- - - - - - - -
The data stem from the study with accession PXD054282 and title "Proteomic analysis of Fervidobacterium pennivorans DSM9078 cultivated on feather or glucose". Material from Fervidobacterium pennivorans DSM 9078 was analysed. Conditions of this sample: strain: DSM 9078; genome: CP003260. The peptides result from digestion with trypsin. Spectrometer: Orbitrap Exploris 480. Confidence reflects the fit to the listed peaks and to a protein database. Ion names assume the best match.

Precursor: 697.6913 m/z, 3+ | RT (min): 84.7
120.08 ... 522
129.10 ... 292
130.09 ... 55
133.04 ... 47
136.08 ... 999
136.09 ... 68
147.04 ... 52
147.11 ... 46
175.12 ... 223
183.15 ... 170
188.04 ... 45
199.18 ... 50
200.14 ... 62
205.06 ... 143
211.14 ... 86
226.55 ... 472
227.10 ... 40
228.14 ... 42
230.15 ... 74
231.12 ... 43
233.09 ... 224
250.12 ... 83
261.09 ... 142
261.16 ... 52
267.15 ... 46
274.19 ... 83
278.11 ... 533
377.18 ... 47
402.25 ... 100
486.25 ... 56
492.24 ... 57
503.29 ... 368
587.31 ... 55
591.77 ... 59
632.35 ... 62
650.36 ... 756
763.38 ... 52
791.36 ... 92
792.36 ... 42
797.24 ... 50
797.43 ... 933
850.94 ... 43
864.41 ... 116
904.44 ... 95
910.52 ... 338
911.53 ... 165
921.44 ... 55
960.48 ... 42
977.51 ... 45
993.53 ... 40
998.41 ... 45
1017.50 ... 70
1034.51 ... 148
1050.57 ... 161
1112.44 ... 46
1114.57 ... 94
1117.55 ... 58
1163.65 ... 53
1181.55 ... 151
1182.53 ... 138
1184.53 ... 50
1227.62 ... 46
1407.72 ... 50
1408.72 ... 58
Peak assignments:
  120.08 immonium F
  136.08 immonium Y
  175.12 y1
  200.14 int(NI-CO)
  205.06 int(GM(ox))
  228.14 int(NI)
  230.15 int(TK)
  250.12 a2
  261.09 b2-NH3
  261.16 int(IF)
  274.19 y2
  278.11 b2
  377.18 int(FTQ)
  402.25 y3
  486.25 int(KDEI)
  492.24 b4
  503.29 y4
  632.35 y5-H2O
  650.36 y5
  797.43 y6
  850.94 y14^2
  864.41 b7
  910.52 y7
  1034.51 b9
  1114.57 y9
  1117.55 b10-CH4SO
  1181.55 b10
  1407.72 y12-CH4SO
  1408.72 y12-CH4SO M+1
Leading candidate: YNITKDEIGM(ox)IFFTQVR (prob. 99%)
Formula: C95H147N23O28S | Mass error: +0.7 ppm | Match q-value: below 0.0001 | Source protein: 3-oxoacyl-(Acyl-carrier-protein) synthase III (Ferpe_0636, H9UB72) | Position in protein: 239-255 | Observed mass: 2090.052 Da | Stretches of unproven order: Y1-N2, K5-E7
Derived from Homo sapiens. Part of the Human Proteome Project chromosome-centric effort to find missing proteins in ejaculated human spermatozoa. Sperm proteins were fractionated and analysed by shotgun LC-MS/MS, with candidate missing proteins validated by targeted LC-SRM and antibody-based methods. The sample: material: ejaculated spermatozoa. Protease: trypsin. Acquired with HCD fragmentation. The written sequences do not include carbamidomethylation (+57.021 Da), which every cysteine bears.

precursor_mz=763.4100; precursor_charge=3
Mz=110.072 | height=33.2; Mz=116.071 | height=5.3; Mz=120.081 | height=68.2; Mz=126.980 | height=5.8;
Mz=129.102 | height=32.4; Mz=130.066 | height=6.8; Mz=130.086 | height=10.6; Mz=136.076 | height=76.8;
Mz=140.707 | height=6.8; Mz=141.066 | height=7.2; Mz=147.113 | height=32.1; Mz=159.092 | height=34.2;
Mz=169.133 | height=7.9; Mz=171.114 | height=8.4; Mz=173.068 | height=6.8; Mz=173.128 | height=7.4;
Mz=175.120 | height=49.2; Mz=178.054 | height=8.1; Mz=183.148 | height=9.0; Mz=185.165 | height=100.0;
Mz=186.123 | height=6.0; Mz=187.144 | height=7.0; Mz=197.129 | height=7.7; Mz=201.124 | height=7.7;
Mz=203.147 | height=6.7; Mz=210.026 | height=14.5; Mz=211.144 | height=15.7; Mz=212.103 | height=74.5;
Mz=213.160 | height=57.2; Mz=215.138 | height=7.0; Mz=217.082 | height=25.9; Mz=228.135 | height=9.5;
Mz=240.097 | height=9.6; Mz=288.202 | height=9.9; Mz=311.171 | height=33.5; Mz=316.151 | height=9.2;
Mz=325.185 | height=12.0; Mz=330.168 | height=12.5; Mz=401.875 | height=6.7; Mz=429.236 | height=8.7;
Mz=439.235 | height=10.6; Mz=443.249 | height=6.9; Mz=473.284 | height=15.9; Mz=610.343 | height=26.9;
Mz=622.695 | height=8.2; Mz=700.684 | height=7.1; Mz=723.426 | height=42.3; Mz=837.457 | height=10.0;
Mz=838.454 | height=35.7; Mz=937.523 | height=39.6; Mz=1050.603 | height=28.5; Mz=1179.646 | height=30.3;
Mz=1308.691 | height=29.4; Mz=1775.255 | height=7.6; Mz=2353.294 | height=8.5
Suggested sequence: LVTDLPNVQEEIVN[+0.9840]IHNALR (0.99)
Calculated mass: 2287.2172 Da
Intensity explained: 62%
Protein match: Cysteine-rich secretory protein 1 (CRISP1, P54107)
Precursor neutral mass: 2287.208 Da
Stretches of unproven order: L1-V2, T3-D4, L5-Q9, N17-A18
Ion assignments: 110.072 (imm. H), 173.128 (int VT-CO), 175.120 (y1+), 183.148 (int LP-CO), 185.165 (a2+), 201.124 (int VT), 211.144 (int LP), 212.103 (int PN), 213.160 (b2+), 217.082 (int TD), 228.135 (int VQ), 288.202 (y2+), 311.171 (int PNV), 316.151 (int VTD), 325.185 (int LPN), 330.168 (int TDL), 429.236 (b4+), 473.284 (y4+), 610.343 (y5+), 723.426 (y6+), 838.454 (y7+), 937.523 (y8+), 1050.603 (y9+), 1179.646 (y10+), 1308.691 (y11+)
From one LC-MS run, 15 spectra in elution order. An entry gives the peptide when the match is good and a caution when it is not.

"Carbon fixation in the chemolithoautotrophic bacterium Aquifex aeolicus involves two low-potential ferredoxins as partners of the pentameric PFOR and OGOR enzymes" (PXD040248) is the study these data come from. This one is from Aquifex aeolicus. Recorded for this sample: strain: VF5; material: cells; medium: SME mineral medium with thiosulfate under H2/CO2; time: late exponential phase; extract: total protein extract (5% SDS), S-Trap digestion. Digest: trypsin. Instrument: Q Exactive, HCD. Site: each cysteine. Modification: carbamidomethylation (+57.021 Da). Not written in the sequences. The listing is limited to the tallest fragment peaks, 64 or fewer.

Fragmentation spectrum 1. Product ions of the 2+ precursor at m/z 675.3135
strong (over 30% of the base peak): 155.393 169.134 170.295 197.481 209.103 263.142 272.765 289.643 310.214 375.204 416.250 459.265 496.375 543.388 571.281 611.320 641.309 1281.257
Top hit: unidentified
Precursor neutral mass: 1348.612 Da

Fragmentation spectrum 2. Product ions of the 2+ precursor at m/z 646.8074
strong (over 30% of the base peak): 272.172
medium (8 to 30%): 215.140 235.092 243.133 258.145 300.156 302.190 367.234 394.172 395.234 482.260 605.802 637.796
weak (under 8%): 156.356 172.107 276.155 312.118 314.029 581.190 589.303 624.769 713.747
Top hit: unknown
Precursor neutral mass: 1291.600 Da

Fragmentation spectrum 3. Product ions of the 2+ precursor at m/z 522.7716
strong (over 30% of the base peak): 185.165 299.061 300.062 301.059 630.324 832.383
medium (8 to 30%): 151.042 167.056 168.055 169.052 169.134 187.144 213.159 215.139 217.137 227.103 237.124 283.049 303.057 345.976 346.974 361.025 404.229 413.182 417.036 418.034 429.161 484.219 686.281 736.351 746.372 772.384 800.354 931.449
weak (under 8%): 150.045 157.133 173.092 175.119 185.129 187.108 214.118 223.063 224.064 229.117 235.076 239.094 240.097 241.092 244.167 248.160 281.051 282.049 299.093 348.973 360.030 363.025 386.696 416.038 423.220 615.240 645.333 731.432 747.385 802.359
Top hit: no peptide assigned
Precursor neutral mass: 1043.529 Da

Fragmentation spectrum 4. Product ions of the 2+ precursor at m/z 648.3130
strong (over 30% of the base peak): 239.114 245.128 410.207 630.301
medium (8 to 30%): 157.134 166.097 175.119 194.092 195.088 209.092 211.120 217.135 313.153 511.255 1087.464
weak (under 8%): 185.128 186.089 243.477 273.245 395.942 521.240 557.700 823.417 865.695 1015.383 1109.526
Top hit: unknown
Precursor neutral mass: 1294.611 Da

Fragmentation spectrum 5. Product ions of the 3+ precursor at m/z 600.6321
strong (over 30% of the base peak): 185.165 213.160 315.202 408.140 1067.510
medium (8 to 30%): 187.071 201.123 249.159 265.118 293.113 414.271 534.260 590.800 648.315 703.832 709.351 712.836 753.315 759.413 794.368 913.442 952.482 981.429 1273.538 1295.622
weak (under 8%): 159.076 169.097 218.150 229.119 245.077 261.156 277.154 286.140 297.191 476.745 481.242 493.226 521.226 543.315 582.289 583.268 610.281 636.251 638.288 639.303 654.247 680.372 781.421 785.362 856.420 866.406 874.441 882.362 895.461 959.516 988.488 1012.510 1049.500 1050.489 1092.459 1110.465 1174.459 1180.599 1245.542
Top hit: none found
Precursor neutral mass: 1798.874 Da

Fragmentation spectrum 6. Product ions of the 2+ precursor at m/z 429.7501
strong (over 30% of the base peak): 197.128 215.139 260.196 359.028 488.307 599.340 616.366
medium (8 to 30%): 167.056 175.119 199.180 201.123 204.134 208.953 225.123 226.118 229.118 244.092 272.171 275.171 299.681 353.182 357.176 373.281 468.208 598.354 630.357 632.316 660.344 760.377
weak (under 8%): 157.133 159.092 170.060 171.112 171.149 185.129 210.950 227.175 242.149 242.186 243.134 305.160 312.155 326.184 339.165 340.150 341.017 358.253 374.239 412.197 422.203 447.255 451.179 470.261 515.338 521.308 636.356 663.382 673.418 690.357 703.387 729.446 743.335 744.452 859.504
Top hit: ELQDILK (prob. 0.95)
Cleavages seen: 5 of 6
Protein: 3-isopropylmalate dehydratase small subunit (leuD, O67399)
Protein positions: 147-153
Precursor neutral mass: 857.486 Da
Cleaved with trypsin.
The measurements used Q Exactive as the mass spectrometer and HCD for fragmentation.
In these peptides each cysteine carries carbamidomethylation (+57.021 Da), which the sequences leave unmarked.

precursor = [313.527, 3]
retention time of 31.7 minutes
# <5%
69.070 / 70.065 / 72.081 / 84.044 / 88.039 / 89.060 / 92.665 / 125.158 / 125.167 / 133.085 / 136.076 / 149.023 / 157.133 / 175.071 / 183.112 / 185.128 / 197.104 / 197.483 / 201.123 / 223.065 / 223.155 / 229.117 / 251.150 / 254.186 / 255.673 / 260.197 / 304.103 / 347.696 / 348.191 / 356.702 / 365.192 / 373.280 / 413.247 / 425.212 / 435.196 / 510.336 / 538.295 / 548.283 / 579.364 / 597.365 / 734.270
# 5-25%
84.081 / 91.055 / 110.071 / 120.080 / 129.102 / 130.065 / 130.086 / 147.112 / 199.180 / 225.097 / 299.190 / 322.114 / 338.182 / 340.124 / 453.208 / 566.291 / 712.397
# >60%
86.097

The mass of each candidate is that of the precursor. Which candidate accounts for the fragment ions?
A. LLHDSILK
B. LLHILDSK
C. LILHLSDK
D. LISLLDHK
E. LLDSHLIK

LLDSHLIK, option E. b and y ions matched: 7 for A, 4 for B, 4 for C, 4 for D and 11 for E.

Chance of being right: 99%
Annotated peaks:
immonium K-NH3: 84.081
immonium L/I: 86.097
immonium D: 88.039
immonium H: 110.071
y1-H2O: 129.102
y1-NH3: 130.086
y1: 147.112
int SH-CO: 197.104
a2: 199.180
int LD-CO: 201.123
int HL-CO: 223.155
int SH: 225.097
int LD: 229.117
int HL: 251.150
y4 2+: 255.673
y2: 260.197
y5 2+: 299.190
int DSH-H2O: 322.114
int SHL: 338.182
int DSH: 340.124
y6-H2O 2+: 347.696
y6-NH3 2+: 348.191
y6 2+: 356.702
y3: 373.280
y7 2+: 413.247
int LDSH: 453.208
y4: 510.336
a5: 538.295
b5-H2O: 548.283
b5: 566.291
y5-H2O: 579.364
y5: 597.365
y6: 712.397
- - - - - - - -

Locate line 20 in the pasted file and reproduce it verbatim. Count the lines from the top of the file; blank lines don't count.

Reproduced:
228.14 ... 42